But there’s no denying it’s brilliant in its way. And I think I can do it, broken down like this in a manageable way. I want to do it. And it would be so much fun to do it with friends. No?
You’ll probably have to buy the book since I don’t know of any library that makes three-month loans. I took the leap this morning and my copy is staring at you at the top of this page.
Introducing the second shark hooked by Parker in his short career as a Florida fisherman.
This is the first shark of the 2009 season. Parker hooked one in the Keys last summer. He was on the beach with friends yesterday when he hooked this beauty. Scary!
The shark is being held by his friend. If it was me, I’d have been posing with my prize. Maybe not actually holding it, but I’d have made sure I was in the picture with it. But, that’s just me.
They played with the shark for a while:
He took several long videos that were mostly wildly shaking camera shots that captured plenty of sand shots, a glimpse of the shark’s tail, and intermittent snips of his friend holding the shark.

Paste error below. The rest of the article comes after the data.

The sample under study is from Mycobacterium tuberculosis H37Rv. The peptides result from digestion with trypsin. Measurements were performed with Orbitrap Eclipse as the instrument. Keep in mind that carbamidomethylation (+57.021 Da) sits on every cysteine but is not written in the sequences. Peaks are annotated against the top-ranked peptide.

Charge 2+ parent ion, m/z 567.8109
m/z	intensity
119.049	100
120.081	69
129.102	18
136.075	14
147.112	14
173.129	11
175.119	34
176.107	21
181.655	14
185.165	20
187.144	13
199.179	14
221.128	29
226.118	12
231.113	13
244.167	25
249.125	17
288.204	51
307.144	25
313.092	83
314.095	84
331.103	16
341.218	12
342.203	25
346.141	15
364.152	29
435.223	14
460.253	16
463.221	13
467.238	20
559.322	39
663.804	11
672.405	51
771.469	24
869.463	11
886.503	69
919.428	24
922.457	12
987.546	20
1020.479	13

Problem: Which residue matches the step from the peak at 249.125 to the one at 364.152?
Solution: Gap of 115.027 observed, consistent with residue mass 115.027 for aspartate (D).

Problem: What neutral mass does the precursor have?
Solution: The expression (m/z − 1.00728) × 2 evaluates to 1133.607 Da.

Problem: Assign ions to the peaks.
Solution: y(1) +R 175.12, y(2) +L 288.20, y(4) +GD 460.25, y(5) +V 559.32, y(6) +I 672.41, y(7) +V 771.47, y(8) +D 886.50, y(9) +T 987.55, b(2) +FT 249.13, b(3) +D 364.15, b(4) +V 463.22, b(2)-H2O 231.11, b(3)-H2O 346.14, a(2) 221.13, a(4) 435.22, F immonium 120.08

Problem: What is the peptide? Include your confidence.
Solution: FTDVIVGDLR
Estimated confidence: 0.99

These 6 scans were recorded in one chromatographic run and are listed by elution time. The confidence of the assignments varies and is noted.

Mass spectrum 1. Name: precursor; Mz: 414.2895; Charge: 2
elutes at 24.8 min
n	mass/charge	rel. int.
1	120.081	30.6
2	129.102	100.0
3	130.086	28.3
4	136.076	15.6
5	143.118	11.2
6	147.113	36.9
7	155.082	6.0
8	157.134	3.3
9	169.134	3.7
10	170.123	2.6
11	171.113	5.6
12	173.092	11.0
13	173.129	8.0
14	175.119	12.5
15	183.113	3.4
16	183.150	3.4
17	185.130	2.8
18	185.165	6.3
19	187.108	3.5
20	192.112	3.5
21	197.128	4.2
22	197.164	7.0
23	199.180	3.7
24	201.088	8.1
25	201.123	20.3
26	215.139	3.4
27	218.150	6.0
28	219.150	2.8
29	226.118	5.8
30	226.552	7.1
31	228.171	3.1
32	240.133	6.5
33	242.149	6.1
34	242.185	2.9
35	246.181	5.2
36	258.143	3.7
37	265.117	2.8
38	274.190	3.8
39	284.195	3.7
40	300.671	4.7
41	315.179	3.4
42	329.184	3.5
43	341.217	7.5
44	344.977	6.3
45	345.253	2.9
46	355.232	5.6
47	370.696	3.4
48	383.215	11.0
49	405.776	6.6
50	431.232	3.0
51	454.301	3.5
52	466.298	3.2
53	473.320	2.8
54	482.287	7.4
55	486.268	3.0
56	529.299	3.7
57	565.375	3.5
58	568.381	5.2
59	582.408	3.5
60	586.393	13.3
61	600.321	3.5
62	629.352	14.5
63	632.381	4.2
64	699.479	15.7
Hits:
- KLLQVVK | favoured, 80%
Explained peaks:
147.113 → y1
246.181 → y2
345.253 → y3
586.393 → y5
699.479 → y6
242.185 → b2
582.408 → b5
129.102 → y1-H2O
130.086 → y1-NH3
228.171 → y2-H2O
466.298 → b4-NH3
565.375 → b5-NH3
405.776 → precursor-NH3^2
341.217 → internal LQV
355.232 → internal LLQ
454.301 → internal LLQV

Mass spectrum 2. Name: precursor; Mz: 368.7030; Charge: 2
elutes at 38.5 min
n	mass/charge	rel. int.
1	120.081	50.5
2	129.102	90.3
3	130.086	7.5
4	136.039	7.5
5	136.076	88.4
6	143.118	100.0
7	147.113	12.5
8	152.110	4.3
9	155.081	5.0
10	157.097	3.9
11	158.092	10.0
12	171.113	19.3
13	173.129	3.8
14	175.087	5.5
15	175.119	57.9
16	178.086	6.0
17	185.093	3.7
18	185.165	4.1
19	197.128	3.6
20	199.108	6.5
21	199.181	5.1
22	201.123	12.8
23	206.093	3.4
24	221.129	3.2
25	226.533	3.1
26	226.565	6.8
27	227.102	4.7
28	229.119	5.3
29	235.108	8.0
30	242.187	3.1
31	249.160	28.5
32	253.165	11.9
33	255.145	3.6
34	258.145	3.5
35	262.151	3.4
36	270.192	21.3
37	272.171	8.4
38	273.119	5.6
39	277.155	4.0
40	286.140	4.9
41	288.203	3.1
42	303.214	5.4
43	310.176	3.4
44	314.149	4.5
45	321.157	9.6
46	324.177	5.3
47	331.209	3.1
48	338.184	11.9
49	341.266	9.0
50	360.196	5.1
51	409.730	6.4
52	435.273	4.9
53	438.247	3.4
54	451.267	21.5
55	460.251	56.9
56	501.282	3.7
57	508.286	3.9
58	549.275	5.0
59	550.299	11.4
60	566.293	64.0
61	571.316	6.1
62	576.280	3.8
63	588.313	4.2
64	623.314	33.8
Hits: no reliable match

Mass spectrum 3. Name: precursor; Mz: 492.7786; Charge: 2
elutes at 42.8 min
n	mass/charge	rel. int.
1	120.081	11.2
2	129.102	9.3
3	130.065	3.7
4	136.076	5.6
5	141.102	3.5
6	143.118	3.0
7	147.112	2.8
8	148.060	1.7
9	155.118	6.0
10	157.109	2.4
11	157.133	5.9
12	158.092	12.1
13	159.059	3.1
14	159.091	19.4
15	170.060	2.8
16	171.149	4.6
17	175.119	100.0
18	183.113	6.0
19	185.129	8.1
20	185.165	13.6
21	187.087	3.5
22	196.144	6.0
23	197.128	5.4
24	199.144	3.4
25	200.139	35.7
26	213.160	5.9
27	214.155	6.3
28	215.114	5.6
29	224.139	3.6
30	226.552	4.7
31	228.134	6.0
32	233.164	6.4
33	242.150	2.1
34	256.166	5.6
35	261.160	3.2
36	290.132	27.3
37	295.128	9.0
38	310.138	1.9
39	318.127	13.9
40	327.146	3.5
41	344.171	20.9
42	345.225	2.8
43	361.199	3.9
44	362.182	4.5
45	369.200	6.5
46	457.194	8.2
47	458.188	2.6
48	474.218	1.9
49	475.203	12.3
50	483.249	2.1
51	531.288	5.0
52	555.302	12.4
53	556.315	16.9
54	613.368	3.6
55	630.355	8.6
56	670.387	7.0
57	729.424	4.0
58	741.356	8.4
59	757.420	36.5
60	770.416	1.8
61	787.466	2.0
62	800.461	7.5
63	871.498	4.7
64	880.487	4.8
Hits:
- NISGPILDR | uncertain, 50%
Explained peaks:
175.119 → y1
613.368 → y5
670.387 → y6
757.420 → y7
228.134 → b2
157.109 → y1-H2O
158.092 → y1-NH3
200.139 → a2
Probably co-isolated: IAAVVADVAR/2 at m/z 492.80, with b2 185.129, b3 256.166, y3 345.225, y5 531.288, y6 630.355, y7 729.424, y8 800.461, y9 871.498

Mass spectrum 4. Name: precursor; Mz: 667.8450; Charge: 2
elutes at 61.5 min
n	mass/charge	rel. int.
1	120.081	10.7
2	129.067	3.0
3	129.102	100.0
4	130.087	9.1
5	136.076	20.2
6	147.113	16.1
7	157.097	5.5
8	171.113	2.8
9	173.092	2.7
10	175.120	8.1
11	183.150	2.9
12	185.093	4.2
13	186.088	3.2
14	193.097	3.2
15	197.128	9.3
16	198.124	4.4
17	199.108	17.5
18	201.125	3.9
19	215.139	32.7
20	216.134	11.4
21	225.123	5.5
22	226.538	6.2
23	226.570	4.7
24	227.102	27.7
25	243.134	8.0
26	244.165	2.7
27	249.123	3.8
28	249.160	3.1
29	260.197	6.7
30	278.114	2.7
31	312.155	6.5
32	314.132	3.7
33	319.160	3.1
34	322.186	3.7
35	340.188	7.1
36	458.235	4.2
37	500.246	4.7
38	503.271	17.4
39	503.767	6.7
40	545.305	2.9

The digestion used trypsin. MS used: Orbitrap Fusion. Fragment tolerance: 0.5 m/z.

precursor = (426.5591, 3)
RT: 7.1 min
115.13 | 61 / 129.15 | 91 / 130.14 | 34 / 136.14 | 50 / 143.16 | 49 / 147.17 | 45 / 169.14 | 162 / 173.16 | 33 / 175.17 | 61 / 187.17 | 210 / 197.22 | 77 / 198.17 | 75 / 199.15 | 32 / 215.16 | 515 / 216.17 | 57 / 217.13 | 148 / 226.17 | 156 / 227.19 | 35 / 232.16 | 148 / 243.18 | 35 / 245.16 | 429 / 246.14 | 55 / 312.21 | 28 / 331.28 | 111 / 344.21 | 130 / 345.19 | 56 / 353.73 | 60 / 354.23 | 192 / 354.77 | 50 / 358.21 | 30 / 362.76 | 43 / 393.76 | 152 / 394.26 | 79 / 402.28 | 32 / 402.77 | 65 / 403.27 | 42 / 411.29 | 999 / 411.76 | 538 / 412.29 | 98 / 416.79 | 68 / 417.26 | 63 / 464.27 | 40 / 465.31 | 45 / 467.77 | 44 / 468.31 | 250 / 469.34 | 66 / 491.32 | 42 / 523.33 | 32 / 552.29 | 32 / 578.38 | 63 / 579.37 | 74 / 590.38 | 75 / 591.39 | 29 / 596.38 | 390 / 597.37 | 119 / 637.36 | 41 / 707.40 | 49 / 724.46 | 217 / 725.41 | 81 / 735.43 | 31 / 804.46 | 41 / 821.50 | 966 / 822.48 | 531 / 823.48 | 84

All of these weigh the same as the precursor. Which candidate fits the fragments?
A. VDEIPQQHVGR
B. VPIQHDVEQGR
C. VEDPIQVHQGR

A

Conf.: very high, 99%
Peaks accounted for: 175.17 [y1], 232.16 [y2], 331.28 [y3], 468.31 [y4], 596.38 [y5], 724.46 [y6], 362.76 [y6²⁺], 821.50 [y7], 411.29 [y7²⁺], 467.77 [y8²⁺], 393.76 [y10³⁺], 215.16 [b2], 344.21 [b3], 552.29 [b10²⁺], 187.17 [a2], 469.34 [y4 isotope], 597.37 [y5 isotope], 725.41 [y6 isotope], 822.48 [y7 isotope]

The tide pools were large and deep so they let the shark swim in one of them. I actually have no idea how they finally got it back into the ocean but they did. Parker didn’t actually hold his shark; he was too busy playing photographer.
Lots of people have been snagging sharks on their fishing lines off the beach this week. We’ll be heading there for an end-of-the-school-year party in a little while.
Maybe I’ll have another Shark Tale for y’all later.
In July 2006 my son and I visited South Korea. Parker Sae-Bin was born in Daegu, South Korea and came home to his thrilled Dad and me in September 1996.
A friend of mine is there now, with her two Korean-born sons who are visiting their birth land for the first time since they were adopted. Reading her blog made me nostalgic so I went in search of my photos. That little sidetrack became a post of my own about those really special nine days with my son.